McGough, R, Paterson, K, Bradshaw, EJ, Bryant, AL, and Clark, RA. Improving lower limb weight distribution asymmetry during the squat using Nintendo WII balance boards and real-time feedback. J Strength Cond Res 26(1): 47–52, 2012—Weight-bearing asymmetry (WBA) may be detrimental to performance and could increase the risk of injury; however, detecting and reducing it is difficult in a field setting. This study assessed whether a portable and simple-to-use system designed with multiple Nintendo Wii Balance Boards (NWBBs) and customized software can be used to evaluate and improve WBA. Fifteen elite Australian Rules Footballers and 32 age-matched, untrained participants were tested for measures of WBA while squatting. The NWBB and customized software provided real-time visual feedback of WBA during half of the trials. Outcome measures included the mean mass difference (MMD) between limbs, interlimb symmetry index (SI), and percentage of time spent favoring a single limb (TFSL). Significant reductions in MMD (p = 0.028) and SI (p = 0.007) with visual feedback were observed for the entire group data. Subgroup analysis revealed significant reductions in MMD (p = 0.047) and SI (p = 0.026) with visual feedback in the untrained sample; however, the reductions in the trained sample were nonsignificant. The trained group showed significantly less WBA for TFSL under both visual conditions (no feedback: p = 0.015, feedback: p = 0.017). Correlation analysis revealed that participants with high levels of WBA had the greatest response to feedback (p < 0.001, ρ = 0.557). In conclusion, WBA exists in healthy untrained adults, and these asymmetries can be reduced using real-time visual feedback provided by an NWBB-based system. Healthy, well-trained professional athletes do not possess the same magnitude of WBA. Inexpensive, portable, and widely available gaming technology may be used to evaluate and improve WBA in clinical and sporting settings.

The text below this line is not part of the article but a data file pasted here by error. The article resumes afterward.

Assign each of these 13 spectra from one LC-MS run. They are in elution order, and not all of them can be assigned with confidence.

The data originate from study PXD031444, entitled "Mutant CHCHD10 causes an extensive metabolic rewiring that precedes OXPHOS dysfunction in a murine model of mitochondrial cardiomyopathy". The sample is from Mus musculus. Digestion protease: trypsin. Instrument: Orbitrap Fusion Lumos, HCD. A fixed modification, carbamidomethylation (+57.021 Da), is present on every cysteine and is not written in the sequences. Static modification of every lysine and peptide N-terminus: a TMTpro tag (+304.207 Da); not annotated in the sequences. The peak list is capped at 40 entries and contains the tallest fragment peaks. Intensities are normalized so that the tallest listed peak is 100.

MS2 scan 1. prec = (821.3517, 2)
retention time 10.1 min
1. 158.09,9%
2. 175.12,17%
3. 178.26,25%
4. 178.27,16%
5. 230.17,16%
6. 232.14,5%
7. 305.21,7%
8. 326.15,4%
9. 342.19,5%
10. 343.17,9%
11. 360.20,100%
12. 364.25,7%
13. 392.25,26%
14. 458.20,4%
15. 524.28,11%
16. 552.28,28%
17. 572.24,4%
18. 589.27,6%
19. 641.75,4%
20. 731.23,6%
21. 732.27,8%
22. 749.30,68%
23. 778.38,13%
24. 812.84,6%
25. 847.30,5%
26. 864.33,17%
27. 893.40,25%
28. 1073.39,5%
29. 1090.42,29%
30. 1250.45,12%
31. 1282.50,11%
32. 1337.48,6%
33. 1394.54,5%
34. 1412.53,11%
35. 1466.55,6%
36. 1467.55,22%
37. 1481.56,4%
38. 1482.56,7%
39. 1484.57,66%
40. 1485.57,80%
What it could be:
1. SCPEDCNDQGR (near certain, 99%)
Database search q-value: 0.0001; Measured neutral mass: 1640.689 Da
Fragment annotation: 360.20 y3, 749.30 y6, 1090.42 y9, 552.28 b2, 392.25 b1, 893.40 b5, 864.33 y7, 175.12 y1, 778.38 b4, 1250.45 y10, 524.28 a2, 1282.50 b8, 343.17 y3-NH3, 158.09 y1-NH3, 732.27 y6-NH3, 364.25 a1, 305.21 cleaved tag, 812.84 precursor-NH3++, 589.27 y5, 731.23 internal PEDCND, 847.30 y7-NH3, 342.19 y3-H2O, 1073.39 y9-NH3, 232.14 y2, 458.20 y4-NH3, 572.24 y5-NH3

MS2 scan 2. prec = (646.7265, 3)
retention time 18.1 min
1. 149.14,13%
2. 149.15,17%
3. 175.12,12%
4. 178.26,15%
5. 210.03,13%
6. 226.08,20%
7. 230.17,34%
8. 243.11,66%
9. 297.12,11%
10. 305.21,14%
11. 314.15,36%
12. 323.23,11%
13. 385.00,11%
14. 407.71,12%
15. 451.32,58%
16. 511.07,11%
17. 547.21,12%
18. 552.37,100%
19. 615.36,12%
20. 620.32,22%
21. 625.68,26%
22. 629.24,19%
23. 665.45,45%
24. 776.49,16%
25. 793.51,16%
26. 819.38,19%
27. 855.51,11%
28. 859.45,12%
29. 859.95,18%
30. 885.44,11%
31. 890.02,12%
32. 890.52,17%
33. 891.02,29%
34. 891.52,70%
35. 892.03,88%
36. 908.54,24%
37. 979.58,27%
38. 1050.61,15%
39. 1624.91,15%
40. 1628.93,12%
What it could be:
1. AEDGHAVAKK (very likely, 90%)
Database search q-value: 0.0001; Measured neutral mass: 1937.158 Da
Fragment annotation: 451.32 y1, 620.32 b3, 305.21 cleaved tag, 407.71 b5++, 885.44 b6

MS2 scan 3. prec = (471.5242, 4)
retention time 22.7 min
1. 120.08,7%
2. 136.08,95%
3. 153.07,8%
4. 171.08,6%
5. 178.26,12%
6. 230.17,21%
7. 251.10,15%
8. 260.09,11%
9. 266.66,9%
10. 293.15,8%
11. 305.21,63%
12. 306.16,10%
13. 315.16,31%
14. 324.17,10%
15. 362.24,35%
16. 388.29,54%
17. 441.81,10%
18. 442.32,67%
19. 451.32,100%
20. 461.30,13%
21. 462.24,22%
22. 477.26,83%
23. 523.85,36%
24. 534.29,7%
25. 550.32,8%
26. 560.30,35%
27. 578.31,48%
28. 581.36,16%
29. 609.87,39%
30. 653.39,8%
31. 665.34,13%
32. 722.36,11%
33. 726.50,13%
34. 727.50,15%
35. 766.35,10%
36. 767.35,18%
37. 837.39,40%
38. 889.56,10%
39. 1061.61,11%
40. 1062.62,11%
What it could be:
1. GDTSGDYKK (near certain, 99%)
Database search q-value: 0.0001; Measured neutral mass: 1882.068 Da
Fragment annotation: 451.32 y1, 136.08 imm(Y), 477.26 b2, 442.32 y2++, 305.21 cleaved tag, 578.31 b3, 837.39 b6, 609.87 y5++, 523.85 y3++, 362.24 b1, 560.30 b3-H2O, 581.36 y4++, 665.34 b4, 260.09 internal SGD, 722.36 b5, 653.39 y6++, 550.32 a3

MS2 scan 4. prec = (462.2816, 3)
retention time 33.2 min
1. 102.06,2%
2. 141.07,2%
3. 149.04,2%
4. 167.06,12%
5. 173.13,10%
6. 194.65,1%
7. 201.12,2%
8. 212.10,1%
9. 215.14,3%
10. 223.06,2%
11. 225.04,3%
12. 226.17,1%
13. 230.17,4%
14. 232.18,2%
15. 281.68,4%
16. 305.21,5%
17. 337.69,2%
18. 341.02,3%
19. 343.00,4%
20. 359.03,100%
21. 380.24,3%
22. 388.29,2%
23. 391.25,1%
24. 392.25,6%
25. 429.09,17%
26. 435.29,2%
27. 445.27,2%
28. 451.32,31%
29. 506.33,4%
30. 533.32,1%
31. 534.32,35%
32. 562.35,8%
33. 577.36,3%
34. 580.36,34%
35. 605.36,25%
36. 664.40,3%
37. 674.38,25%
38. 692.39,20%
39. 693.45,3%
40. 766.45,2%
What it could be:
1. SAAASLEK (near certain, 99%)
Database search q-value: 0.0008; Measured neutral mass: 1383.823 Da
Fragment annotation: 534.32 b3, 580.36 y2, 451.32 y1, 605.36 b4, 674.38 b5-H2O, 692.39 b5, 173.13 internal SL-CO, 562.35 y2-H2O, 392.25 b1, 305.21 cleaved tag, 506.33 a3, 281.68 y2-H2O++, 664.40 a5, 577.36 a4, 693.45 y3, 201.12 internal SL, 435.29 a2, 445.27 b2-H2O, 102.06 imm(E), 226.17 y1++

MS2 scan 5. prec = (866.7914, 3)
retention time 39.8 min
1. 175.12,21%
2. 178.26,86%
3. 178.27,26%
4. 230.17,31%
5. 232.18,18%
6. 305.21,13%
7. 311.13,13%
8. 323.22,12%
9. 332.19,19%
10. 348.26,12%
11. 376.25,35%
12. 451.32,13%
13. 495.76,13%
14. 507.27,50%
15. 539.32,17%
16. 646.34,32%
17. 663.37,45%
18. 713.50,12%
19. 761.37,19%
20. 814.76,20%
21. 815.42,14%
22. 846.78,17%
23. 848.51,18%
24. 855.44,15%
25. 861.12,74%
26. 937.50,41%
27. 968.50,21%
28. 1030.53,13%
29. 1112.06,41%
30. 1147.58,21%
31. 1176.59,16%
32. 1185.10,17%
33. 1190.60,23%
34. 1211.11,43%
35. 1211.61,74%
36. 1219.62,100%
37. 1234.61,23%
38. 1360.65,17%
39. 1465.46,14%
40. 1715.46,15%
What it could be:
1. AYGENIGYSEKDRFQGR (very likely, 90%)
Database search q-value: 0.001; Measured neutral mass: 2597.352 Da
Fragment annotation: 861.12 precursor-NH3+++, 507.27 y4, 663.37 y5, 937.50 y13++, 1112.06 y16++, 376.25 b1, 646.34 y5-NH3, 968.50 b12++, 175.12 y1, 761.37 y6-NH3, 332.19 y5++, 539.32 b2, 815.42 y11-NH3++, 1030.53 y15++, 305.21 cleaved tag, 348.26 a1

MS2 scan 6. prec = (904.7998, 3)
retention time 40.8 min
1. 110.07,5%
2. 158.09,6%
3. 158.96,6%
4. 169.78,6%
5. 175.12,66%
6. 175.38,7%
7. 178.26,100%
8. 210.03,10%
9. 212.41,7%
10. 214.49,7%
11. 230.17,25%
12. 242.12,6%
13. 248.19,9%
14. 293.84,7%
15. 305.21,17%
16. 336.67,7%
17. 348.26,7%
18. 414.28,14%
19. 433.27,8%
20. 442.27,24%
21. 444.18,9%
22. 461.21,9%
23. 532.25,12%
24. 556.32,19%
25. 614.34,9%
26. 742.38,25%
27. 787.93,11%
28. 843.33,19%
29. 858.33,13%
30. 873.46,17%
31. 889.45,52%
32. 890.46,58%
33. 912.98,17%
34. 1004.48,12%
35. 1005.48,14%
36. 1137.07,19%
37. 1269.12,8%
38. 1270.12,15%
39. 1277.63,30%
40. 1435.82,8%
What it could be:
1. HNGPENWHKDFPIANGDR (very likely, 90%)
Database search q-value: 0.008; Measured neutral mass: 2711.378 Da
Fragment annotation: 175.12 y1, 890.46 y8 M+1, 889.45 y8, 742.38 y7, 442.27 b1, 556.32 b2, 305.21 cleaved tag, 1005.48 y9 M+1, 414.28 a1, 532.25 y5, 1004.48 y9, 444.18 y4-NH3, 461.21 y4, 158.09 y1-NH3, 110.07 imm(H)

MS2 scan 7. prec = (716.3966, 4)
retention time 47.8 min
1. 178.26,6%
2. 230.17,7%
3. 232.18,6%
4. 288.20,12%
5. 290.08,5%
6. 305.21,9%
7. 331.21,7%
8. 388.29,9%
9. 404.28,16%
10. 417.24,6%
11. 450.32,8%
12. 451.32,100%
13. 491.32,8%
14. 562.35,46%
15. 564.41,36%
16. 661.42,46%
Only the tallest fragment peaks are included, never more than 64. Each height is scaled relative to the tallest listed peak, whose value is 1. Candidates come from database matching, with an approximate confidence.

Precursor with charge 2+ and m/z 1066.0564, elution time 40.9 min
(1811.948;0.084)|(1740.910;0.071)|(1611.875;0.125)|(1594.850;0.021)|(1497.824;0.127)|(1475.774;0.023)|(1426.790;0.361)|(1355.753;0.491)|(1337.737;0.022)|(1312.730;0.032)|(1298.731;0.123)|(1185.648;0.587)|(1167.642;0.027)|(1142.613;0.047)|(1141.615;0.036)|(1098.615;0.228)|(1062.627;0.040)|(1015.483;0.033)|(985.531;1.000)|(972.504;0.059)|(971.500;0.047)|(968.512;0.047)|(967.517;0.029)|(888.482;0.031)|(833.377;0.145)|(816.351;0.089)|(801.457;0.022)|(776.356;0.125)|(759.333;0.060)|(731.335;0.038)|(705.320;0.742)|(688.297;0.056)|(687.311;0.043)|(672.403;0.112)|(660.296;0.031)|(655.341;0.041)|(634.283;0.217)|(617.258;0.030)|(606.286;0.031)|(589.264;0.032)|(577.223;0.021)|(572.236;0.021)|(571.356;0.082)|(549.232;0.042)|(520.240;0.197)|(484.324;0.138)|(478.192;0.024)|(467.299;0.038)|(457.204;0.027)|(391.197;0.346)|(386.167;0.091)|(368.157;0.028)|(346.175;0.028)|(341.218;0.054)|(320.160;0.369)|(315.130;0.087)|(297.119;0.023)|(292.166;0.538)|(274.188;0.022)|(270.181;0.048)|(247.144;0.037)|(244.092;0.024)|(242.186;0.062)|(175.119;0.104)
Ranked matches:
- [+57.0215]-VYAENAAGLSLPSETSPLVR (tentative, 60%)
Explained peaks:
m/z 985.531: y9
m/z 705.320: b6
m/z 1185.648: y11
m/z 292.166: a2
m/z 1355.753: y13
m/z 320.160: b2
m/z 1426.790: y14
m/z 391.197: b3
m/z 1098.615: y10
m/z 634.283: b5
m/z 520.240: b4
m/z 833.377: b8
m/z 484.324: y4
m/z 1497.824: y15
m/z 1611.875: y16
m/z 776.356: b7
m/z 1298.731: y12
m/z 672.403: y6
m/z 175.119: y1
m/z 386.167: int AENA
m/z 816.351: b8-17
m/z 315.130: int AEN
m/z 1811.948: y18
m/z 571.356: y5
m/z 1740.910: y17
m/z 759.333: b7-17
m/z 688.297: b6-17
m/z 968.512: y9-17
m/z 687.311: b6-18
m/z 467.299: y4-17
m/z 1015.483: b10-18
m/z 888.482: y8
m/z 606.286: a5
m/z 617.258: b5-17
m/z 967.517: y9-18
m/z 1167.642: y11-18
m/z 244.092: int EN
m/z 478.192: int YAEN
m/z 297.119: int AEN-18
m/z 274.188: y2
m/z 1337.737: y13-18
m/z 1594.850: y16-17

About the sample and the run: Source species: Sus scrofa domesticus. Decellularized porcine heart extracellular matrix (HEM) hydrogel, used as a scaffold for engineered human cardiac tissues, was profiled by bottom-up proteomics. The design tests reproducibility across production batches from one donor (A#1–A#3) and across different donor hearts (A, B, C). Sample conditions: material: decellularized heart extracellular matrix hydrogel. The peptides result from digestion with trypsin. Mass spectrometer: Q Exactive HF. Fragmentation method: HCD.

1Center of Physical Activity Across the Lifespan, School of Exercise Science, Faculty of Health Sciences, Australian Catholic University, Melbourne, Australia; and 2Department of Physiotherapy, Faculty of Medicine, Dentistry and Health Sciences, The University of Melbourne, Melbourne, Australia
Address correspondence to Dr. Ross A. Clark, firstname.lastname@example.org.